Friday, 5 October 2012

Glass bending

The purpose of glass bending is to achieve a mark-free curved surface. This is usually done with glass that has smooth surfaces - normally clear but it can be applied to any smooth coloured glass too.

There are at least two methods – moulds and free bends.

Using a mould enables you to achieve the shape you want with the least observation. However, you need to be careful to use the lowest temperature to achieve the shape to avoid marking the glass. You also need to measure the outer circumference of the original shape, as you are bending, not stretching the glass as in most other slumping operations. A mould is most useful when the shape is not a radius curve. Metal can work very well and because you are using low temperatures, a dusting of alumina hydrate or talc will act as an effective separator. Of course you can use ceramic or fibre as a mould too.

To be able to use the low temperatures required, you need to take advantage of the weight of the glass.  This means the glass needs to fall into the mould, not drape over it.  Relatively fast rates of advance can be used, as you are normally bending one layer of glass.  However from the annealing point upwards the rate should be slowed to allow all the glass to heat throughout and enable the bend to occur at low temperatures.  Observation will be required to determine when the bend fully conforms to the mould.

Free drop
A free drop is similar to an aperture drop, but using a channel rather than a bounded opening. To do this arrange a channel of the appropriate width plus 10mm to allow the full curve to form at the edge. Kiln shelves that are cut into strips, or lengths of fibre board - both supported on kiln furniture - will provide a good channel. Apply kiln wash to horizontal pieces forming the channel or cover in fibre paper. Place a witness at the appropriate height to ensure you can see when the glass has reached the depth/curve required. Initially, this seems to be extra work, but the expense of making a metal mould far outweighs the time taken to set up a free bend for simple radius curves.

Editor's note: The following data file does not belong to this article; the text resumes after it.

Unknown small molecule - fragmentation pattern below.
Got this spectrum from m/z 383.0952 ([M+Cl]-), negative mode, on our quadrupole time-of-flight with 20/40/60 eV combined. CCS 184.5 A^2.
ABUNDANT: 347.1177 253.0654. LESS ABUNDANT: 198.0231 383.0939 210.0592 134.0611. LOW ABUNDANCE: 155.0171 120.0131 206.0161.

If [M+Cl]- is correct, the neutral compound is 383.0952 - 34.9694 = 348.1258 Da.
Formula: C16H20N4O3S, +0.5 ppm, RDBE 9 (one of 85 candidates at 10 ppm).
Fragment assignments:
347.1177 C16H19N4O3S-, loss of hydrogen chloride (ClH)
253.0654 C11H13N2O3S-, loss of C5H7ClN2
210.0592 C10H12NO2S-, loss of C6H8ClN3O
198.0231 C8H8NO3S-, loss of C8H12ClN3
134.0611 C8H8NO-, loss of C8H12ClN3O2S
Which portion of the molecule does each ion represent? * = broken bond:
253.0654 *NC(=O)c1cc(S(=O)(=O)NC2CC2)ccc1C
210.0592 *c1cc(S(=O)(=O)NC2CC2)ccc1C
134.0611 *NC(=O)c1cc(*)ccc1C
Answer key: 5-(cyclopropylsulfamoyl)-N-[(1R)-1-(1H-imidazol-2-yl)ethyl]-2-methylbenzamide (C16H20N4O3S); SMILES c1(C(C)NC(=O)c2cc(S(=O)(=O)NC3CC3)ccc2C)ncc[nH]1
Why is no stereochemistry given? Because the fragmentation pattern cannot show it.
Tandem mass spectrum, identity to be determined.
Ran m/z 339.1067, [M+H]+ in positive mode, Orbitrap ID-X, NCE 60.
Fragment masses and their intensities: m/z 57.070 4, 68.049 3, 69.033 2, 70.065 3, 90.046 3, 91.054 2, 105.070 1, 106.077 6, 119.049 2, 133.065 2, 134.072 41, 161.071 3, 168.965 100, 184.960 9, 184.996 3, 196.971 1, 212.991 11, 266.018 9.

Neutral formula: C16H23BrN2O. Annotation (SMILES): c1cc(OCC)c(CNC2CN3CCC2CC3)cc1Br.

The temperatures required for glass bending are 40C-80C above the annealing point of the glass. For simple curves start with the 40C above annealing whether using a mould or channel . If after two hours, nothing has been achieved, advance 10C and soak for another two hours. Repeat as necessary. Lots of observation is required. Remember that the wider the aperture and the thicker the glass the less time and temperature is required to achieve the result. After the first bend you will know the combination of temperature and time required for the depth and width of any other piece like this.

Stopping the bend
If you are using a mould, you simply advance to next segment. With a free drop you can also simply advance to next segment as the movement is so slow. But if it is a deep bend - more than a simple radius curve - advance to next segment and open kiln until annealing temperature is reached. Then close the kiln and anneal.

Anneal for the thickness of the glass. No special annealing is required.

For the free drop, when cold, cut off the excess to the size required for the opening.